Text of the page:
IAS प्रिलिम्स ऑनलाइन कोर्स (Pendrive)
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Governance

Labour Rights & Tea Estates of Assam

  • 11 Oct 2019
  • 7 min read

A report titled ‘Addressing the Human Cost of Assam Tea’ by Oxfam has flagged violation of labour rights in the tea estates of Assam.

  • Along with Oxfam, Tata Institute of Social Sciences was also involved in this research.

Key Findings

  • Extremely Low Wages:
    • Workers are paid in a ‘blend’ of cash and in-kind benefits and services. Cash payments are supplemented by the provision of food rations and free housing, healthcare and primary education, as required by the Plantations Labour Act (PLA), 1951.
    • Plantation owners describe wages in terms of the total value of both cash and in-kind benefits, claiming that this meets minimum wage levels.
      • India’s Minimum Wage Act of 1948 stipulates that in-kind benefits may not form part of the minimum wage calculation.
      • However, the Act is not compulsory and Assam (like West Bengal) has agreed an exception for tea companies.
    • The cash component of Assam tea workers’ wages is well below the minimum wage level of unskilled agricultural workers in the state i.e. Rs. 254.91.
  • Injustice for Women:
    • Women do the labour-intensive, low-paid task of plucking tea, while men get the better paid, more respected factory jobs.
    • They are excluded from decision making and from pay and working conditions negotiations, partly due to being under-represented in trade unions.
    • These add up to a working life deprived of dignity.
  • Lack of Basic Facilities:
    • Indian tea estates are legally obliged under the PLA, 1951 to provide decent housing, healthcare, education and working conditions – but are clearly failing to do so.
    • Housing and toilets are dilapidated or non-existent.
    • Most workers do not have access to safe drinking water, so they have to drink the contaminated water, meaning diseases such as cholera, typhoid etc.
  • Main Reason: Inequality of Power
    • Supermarkets and tea brands in India retain more than half (58.2%) of the final consumer price of black processed tea sold in the country, with just 7.2% remaining for workers.
    • The relentless squeeze by supermarkets and brands on the share of the end consumer price for tea makes poverty and hardship for workers in Assam more likely.
  • Suggestions:
    • Enabling Living Wages: Closing the gap between current wages and living wages for tea workers could be supported in one of two ways:
      • Either by supermarkets increasing the end consumer price of tea, alongside making a commitment to pass this increase to workers rather than increasing their own margins.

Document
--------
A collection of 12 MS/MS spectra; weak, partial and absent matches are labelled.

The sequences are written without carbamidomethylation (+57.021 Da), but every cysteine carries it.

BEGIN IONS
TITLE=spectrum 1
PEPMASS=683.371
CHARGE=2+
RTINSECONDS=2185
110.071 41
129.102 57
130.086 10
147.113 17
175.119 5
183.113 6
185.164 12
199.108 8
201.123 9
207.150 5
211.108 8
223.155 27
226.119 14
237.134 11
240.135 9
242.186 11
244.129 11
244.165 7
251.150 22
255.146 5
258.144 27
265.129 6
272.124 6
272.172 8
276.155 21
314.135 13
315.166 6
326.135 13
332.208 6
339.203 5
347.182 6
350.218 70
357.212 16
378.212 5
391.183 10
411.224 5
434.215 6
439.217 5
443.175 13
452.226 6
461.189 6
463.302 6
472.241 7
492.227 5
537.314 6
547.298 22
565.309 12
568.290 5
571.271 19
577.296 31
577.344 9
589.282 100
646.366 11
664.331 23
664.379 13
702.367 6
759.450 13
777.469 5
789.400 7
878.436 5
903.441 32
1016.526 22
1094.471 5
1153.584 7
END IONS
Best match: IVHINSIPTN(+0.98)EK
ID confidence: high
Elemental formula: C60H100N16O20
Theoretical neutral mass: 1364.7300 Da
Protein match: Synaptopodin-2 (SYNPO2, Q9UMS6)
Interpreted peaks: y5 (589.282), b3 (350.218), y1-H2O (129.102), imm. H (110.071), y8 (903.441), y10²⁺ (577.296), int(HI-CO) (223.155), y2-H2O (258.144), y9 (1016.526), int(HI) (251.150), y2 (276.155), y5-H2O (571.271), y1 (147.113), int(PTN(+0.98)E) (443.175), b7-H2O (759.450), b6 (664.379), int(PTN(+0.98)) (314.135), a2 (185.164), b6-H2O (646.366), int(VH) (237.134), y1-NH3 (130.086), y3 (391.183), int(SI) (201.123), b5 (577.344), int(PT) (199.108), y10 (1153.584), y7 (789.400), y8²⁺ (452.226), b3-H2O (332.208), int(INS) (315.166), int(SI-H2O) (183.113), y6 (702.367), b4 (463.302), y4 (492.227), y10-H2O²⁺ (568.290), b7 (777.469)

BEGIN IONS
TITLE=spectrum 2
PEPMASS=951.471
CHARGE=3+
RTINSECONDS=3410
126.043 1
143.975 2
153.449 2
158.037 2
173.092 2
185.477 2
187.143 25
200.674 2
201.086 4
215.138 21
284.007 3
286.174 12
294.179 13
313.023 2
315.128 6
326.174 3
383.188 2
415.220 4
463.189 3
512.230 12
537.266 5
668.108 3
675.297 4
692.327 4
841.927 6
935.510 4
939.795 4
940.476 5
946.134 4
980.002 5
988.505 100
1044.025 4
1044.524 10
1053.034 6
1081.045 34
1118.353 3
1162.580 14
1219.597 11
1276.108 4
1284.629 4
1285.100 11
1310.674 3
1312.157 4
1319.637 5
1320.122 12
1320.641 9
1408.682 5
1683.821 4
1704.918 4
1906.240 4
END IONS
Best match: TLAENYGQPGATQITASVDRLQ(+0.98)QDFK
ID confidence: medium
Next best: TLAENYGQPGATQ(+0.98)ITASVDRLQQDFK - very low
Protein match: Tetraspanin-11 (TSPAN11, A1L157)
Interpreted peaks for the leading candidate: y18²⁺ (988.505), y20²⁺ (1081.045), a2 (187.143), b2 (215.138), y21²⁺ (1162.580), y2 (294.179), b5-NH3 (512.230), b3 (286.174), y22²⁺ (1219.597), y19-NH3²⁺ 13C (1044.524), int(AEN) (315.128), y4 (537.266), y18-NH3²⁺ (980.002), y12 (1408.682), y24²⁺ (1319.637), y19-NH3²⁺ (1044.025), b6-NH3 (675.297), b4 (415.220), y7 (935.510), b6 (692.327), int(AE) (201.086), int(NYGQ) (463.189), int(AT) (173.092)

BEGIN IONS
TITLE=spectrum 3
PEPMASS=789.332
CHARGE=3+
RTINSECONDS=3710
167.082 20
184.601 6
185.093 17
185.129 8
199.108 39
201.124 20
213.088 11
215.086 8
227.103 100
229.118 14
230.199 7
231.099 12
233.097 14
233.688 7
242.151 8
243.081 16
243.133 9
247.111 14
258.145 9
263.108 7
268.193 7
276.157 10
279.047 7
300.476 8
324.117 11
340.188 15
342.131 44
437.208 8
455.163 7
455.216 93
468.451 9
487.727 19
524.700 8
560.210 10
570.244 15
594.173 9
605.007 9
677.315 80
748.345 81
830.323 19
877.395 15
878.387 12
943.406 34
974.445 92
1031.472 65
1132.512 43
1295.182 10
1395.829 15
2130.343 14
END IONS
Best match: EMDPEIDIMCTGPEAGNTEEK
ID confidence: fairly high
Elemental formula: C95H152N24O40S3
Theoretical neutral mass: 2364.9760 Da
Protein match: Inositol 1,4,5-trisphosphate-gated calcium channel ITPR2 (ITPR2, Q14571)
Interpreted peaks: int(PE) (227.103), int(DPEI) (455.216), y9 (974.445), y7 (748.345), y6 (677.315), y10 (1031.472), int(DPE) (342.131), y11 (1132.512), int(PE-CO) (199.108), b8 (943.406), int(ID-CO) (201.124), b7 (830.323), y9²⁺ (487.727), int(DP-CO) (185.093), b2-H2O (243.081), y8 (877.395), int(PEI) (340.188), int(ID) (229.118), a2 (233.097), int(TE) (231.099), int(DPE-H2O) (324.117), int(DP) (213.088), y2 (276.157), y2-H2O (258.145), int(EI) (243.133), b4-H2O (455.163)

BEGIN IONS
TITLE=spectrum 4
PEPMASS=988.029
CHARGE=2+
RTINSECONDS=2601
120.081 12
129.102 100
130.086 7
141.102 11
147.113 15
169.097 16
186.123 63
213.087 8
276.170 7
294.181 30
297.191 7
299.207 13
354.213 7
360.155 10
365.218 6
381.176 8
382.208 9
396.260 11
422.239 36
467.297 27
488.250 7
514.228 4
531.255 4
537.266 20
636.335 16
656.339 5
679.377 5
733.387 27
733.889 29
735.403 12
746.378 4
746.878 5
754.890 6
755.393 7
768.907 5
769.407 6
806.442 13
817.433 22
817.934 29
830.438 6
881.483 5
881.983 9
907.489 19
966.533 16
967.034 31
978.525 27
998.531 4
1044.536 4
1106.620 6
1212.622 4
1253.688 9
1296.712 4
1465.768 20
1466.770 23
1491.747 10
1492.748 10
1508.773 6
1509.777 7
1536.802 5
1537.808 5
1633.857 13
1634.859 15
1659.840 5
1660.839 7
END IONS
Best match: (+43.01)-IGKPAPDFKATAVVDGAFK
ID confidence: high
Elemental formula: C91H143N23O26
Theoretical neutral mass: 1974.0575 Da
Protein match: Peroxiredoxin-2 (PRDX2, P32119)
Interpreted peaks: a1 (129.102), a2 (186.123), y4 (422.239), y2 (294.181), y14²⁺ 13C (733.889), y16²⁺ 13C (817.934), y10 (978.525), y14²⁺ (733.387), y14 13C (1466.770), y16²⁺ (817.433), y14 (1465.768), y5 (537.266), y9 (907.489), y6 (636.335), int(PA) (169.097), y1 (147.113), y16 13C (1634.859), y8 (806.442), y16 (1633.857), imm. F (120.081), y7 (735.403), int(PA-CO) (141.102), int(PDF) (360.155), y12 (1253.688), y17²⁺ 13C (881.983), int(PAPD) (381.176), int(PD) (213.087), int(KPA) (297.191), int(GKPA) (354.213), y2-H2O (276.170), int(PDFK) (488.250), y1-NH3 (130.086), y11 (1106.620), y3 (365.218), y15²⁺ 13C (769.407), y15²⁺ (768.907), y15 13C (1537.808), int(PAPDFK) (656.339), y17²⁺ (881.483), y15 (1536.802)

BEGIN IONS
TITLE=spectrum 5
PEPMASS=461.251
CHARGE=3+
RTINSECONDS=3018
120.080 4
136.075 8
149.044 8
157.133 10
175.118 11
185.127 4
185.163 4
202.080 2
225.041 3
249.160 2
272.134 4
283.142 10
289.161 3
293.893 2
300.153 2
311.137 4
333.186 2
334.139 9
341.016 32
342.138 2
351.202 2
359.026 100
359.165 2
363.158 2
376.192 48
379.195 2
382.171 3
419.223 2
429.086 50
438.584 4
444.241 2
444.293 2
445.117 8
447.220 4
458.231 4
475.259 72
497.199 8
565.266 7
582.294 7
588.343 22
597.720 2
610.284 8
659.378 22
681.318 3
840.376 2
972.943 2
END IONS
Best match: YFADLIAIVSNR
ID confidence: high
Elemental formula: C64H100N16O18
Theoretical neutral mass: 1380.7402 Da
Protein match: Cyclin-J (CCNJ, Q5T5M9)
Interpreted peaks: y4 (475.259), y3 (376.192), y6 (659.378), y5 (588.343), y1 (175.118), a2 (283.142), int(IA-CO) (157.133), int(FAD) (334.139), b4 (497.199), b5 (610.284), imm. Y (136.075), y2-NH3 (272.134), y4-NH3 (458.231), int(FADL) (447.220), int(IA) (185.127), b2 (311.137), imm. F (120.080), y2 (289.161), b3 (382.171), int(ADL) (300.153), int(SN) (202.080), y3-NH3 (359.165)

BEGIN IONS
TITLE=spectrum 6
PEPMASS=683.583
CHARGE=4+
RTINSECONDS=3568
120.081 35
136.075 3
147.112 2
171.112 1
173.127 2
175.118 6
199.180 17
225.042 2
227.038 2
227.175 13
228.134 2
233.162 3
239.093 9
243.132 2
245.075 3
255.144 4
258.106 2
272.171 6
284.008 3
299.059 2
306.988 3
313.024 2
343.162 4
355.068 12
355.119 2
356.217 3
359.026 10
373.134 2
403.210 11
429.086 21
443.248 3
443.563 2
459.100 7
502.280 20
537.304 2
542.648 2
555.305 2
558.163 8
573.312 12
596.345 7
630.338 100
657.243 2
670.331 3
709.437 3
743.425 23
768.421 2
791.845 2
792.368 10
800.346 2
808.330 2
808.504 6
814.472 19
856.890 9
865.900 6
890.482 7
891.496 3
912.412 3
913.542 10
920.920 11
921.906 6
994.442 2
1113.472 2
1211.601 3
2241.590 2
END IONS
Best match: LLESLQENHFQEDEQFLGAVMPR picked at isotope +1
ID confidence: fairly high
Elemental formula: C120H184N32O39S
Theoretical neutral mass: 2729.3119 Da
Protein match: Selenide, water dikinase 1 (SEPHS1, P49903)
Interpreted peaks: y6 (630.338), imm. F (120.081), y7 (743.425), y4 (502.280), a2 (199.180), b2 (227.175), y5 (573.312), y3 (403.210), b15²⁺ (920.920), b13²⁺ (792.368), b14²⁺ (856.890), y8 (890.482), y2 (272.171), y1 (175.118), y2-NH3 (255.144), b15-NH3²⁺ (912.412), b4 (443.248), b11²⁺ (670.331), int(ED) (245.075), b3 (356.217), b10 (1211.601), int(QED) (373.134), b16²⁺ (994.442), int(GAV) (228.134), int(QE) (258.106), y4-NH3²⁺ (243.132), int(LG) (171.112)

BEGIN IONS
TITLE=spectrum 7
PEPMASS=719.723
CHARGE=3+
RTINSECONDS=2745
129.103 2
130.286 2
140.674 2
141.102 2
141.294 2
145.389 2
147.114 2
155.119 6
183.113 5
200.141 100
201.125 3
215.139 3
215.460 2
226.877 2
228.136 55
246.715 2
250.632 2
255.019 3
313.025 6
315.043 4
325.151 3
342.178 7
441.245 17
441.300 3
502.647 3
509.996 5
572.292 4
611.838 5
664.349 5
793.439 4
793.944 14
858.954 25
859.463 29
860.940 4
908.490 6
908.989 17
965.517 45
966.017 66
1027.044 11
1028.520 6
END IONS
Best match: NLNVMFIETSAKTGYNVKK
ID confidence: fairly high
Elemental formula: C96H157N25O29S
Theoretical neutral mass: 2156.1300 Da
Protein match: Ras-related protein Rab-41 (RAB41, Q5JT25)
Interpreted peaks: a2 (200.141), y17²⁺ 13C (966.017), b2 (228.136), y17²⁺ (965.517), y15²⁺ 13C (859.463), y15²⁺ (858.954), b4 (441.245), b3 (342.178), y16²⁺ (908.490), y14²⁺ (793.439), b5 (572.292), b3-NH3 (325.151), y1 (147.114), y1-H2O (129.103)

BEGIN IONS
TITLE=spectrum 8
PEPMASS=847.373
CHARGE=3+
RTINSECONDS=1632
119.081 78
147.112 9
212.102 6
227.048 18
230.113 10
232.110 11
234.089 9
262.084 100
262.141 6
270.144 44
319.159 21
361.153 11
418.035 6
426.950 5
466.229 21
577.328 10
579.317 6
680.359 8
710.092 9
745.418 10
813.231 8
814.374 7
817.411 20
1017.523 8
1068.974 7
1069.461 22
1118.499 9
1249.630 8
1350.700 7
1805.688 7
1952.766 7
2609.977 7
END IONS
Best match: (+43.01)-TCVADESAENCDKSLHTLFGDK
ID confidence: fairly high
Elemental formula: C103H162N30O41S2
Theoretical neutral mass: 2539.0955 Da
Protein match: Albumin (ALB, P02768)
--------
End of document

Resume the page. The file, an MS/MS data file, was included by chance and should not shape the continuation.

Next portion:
• Or alternatively, by maintaining current prices but redistributing some of the retailer and tea brand share of the end consumer price to workers.
      • It is to be noted that the amount of additional money required to enable a living wage for workers is relatively small.
      • Workers on tea estates in Assam currently receive just around Rs 3 per 100g of bagged black tea sold to consumers and would require only around Rs 7 to enable living wages to be paid.
  • For ending hardships:
    • Tea brands and supermarkets should work with trade unions, civil society, producers and the relevant government bodies to address the systemic challenges facing the industry and end the human suffering of the millions of workers who depend on tea for their livelihood.
    • There is a need to ensure that women workers have a voice in decision making and can work in decent conditions without discrimination.
    • It should be ensured that tea estates comply with their legal obligation under the Plantations Labour Act (PLA), 1951.
      • In the proposed labour law changes, it needs to be ensured that the PLA provisions in the Occupational Safety, Health and Working Conditions Code further the realization of workers’ rights and human rights
    • The government of Assam should implement a minimum wage level of INR 351 per day, as committed by it. Also, there is a need to exclude in-kind benefits from minimum wage calculations on tea plantations.

Plantations Labour Act (PLA), 1951.

  • The PLA of 1951 provides for the welfare of plantation labour and regulates the working conditions on plantations.
  • The Government of India is planning to subsume the PLA in the Labour Code on Occupational Safety, Health and Working Conditions Bill, 2019.
    • This new Bill inter alia aims to provide fair wages to plantation workers by limiting the in-kind component of their pay and instead providing welfare facilities through the welfare schemes of the government.

Related Constitutional Provisions

  • Under the Constitution of India, Labour is a subject in the Concurrent List where both the Central & State Governments are competent to enact legislation subject to certain matters being reserved for the Centre.
  • Article 39 of the Constitution states that the State shall, in particular, direct its policy towards securing equal pay for equal work for both men and women.
  • Article 43 of the Constitution states that the State shall endeavour to secure, by suitable legislation or in any other way, to all workers, agricultural, industrial or otherwise, work, a living wage, conditions of work ensuring a decent standard of life.

Source: TH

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